If Christianity can be seen as the greatest philosophical influence in the West, Confucianism holds that place in China. Whereas the Bible emphasizes that there is only one correct way to worship God, Confucianism places a high value on diversity. A short time ago I had the chance to speak with Professor Bell, who told me one of the most famous lines in the Confucian Analects is He er bu tong (和而不同). According to this idea, an exemplary person should prize harmony but not tong, which is often translated as “uniformity” or “consensus.” Bell described the metaphors Confucian texts use to explain the value of diversity: a soup with only one ingredient is bland, but with other ingredients the flavor is richer; certain musical instruments sound dull on their own, but if played with other instruments the sound becomes beautiful. Bell explains, “The Confucian idea of harmony—which is not like an eccentric view, I mean every Chinese intellectual knows this [concept of] He er bu tong—is a respect, maybe even a celebration of diversity.”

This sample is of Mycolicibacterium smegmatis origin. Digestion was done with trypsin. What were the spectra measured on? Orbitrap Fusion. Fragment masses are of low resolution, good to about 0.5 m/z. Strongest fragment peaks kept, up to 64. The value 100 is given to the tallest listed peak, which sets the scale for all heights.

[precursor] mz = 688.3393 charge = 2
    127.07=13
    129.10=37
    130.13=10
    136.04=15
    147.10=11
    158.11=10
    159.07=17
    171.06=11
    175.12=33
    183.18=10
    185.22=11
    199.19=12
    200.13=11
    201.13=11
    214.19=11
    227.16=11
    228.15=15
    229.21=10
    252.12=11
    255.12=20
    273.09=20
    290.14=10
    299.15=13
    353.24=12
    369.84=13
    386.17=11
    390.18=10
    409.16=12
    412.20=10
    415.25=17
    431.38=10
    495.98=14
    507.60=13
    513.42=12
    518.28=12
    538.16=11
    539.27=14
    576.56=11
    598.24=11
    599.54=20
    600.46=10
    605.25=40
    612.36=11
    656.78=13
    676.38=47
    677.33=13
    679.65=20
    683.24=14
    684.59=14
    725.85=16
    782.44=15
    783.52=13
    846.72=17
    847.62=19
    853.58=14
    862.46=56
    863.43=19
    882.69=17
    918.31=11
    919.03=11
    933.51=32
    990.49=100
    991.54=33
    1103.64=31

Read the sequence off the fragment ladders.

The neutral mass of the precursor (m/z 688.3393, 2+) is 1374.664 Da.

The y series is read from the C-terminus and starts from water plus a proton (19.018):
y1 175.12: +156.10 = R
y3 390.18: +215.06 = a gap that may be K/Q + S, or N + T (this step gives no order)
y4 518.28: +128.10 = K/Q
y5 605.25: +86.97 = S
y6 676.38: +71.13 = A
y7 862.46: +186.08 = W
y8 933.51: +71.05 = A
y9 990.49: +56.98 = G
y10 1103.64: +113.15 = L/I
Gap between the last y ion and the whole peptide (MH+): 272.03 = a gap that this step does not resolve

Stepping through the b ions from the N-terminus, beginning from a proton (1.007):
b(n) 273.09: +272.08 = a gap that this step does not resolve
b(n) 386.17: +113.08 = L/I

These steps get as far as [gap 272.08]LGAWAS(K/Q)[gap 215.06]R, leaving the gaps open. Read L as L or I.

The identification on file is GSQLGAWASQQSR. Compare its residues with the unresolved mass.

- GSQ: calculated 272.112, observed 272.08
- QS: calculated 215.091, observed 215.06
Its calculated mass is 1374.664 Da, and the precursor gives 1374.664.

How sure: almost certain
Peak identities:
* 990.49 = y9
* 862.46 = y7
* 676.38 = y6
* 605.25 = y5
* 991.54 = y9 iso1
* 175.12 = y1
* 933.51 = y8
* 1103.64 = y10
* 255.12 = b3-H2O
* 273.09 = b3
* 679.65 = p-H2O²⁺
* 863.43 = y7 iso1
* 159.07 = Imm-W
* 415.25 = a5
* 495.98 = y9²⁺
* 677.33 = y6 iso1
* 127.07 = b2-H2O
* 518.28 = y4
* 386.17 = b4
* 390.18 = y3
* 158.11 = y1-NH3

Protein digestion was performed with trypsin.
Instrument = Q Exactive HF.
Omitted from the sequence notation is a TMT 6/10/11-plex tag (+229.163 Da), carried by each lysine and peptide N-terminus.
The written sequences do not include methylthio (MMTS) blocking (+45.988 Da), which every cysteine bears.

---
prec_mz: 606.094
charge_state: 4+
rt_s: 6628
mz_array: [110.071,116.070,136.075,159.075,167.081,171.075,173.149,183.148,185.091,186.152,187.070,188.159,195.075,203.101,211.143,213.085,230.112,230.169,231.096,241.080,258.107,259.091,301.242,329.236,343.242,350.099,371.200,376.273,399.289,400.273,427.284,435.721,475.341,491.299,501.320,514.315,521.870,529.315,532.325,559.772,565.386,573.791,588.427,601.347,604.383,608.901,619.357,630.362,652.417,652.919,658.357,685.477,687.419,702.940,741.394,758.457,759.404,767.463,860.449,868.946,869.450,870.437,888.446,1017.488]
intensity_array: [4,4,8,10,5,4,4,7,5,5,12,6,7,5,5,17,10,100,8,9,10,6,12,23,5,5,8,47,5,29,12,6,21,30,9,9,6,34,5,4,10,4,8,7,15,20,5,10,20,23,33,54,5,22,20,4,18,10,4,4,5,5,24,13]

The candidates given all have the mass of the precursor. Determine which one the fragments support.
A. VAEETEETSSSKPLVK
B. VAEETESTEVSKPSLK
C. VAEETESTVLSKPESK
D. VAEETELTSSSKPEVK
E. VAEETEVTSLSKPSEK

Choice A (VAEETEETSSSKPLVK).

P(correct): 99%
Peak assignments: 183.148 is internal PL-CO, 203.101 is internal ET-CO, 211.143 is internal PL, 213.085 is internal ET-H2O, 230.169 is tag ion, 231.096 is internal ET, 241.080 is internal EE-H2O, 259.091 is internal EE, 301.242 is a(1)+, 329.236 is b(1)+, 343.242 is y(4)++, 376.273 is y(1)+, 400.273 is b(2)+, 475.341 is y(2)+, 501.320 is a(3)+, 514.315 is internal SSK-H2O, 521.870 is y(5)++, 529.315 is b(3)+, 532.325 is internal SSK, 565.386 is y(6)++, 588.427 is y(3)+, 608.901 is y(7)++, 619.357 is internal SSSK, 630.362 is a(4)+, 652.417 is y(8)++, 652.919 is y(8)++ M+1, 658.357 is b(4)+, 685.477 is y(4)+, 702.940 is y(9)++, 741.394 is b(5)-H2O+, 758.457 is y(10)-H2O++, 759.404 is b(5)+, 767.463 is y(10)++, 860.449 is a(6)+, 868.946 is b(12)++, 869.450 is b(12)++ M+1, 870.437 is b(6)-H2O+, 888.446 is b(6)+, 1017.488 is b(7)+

Bell told me that you can find evidence for this in how Eastern and Western places of worship are designed. If you look at monotheistic religious centers such as a Catholic church, Jewish synagogue, or Islamic mosque, they all clearly belong to separate religions. But in China you can often see the influences of multiple belief systems in a single temple. “So this idea that there’s like one way, one true way, and everybody should conform to that is pretty foreign actually, not just to Confucianism but to…I would say something like the Chinese ethos or spirit,” Bell states.
Confucius likely would not have approved of an ethnic minority walling themselves off and insisting on independence. Chinese philosophical traditions support the idea of “all under heaven,” which suggests that the emperor who receives the mandate of heaven should rule over the entire world. While other leaders might be in charge of tributary states, they would derive their legitimacy from the emperor, and would pay tribute to him. Minority groups operating under this framework would be allowed to practice their traditions free from government interference, yet their way of life would be downgraded to a second-class status.